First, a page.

The language of cryptography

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21 Νοε 2013 (πριν από 4 χρόνια και 7 μήνες)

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Cryptography

8: Network Security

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The language of cryptography

symmetric key

identical

public
-
key

crypto: encryption key
public
, decryption key
secret
(
private)

plaintext

plaintext

ciphertext

K

A

encryption

algorithm

decryption

algorithm

Alice’s

encryption

key

Bob’s

decryption

key

K

B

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Symmetric key cryptography

substitution cipher:

substituting one thing for another

monoalphabetic cipher: substitute one letter for another

plaintext: abcdefghijklmnopqrstuvwxyz

ciphertext: mnbvcxzasdfghjklpoiuytrewq

Plaintext: bob. i love you. alice

ciphertext: nkn. s gktc wky. mgsbc

E.g.:

Q:

How hard to break this simple cipher?:

brute force (how hard?)

other?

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Symmetric key cryptography

symmetric key

crypto: Bob and Alice share know same
(symmetric) key: K

e.g., key is knowing substitution pattern in mono alphabetic
substitution cipher

Q:

how do Bob and Alice agree on key value?

plaintext

ciphertext

K

A
-
B

encryption

algorithm

decryption

algorithm

A
-
B

K

A
-
B

plaintext

message, m

K (m)

A
-
B

K (m)

A
-
B

m = K
(

)

A
-
B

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Symmetric key crypto: DES

DES: Data Encryption Standard

US encryption standard [NIST 1993]

56
-
bit symmetric key, 64
-
bit plaintext input

How secure is DES?

DES Challenge: 56
-
bit
-
key
-
encrypted phrase (“Strong
cryptography makes the world a safer place”)
decrypted (brute force) in 4 months

no known “backdoor” decryption approach

making DES more secure:

use three keys sequentially (3
-
DES) on each datum

use cipher
-
block chaining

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Symmetric key

crypto: DES

initial permutation

16 identical “rounds” of
function application,
each using different 48
bits of key

final permutation

DES operation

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new (Nov. 2001) symmetric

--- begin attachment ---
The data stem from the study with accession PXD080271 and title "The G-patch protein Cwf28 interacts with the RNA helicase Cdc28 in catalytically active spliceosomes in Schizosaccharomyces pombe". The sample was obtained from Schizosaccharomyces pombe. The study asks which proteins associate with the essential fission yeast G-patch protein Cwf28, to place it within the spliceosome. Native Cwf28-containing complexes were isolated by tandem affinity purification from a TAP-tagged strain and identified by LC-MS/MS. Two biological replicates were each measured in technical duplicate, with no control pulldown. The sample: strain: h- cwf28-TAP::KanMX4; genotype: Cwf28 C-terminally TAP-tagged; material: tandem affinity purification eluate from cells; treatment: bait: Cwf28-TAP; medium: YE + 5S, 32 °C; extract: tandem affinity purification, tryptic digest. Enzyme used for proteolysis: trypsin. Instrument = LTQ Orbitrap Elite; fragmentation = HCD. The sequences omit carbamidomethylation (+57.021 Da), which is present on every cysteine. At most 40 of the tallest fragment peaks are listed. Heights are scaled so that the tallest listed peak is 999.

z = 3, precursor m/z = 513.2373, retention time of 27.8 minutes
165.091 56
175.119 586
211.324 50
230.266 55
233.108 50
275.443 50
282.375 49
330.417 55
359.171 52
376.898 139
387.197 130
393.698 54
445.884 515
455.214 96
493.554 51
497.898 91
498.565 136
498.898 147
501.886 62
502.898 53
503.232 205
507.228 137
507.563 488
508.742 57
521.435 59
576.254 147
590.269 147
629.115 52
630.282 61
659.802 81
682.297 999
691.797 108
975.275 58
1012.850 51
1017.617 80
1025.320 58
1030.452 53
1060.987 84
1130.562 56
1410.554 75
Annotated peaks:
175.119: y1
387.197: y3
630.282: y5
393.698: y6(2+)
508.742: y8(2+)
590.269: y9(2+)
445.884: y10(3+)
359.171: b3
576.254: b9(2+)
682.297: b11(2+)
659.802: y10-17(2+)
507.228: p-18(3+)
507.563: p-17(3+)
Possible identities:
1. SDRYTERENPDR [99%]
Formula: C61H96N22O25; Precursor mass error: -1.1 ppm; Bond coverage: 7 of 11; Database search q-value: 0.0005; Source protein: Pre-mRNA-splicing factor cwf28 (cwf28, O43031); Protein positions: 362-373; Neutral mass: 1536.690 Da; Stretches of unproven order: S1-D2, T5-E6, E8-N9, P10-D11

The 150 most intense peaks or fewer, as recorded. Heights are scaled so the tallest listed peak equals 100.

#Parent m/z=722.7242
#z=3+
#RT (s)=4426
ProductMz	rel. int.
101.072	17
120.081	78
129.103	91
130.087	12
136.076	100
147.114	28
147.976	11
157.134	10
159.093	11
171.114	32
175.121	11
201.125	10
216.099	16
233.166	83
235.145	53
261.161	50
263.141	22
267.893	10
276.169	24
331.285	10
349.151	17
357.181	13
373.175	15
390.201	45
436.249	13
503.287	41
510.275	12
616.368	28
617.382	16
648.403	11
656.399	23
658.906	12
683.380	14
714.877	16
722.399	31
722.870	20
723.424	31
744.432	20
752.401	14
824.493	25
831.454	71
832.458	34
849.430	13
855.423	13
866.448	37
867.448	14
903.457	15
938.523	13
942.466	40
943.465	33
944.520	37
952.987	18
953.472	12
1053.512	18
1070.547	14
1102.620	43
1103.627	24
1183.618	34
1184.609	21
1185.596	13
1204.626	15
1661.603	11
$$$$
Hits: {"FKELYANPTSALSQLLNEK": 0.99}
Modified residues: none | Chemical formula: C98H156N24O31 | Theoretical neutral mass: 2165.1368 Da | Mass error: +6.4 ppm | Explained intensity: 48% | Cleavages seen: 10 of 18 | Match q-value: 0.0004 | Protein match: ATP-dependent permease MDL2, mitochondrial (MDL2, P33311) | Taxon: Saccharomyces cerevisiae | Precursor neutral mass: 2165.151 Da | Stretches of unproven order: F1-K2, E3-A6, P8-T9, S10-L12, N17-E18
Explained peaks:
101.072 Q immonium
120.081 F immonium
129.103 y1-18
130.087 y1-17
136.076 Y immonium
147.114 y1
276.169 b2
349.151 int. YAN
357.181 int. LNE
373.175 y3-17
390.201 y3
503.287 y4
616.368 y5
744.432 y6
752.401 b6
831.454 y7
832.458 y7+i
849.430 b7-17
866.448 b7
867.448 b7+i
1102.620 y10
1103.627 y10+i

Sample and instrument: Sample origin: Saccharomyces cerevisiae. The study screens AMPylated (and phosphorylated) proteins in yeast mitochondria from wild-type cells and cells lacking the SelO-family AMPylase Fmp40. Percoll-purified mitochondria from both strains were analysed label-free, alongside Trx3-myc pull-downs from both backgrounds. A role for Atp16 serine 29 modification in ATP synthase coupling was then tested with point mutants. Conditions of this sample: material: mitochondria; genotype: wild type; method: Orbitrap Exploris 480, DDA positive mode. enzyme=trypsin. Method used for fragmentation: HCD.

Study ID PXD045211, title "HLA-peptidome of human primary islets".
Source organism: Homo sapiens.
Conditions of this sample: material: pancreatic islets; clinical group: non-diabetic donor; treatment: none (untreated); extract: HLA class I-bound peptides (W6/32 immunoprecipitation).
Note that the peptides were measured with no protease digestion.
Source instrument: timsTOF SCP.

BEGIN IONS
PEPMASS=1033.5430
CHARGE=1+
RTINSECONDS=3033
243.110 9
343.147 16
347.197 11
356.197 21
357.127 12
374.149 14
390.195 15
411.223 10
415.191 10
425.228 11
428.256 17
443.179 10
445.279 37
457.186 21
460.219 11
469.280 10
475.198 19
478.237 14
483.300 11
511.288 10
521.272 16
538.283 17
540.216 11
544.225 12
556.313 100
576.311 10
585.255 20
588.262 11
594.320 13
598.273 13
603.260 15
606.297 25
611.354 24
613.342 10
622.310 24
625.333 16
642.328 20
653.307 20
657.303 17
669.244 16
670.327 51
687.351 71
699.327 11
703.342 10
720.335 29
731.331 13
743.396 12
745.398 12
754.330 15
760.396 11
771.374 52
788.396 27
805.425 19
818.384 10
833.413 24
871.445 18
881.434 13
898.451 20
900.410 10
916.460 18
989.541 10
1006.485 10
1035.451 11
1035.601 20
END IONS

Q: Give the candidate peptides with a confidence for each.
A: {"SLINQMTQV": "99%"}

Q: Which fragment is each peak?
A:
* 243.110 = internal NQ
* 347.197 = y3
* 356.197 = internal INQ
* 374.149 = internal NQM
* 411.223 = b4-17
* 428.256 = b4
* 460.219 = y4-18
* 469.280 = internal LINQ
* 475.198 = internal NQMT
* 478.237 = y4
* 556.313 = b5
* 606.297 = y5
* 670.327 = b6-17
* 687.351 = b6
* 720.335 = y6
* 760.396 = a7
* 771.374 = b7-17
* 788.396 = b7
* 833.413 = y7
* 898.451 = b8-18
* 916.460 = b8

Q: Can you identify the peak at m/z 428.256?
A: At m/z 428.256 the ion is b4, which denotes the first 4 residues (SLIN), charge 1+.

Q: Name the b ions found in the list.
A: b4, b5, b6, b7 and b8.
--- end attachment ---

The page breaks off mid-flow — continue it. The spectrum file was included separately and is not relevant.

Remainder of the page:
-
key NIST standard,
replacing DES

processes data in 128 bit blocks

128, 192, or 256 bit keys

brute force decryption (try each key) taking 1
sec on DES, takes 149 trillion years for AES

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Block Cipher

one pass
through: one
input bit affects
eight output bits

64
-
bit input

T
1

8bits

8 bits

8bits

8 bits

8bits

8 bits

8bits

8 bits

8bits

8 bits

8bits

8 bits

8bits

8 bits

8bits

8 bits

64
-
bit scrambler

64
-
bit output

loop for

n rounds

T
2

T
3

T
4

T
6

T
5

T
7

T
8

multiple passes: each input bit
afects

all output bits

block ciphers: DES, 3DES, AES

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Cipher Block Chaining

cipher block: if input
block repeated, will
produce same cipher
text:

t=1

m(1)

= “HTTP/1.1”

block

cipher

c(1)

= “k329aM02”

cipher block chaining:

XOR
ith input block, m(i), with
previous block of cipher
text, c(i
-
1)

c(0) transmitted to

what happens in
“HTTP/1.1” scenario
from above?

+

m(i)

c(i)

t=17

m(17)

= “HTTP/1.1”

block

cipher

c(17)

= “k329aM02”

block

cipher

c(i
-
1)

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Public key cryptography

symmetric

key crypto

know shared secret key

Q: how to agree on key in
first place (particularly if
never “met”)?

public

key cryptography

[Diffie
-
Hellman76, RSA78]

not

share secret key

public
encryption key

known
to

all

private

decryption key known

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Public key cryptography

plaintext

message, m

ciphertext

encryption

algorithm

decryption

algorithm

Bob’s
public

key

plaintext

message

K (m)

B

+

K

B

+

Bob’s
private

key

K

B

-

m = K
(
K (m)
)

B

+

B

-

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Public key encryption algorithms

need K ( ) and K ( ) such that

B

B

.

.

given public key K , it should be
impossible to compute
private key K

B

B

Requirements: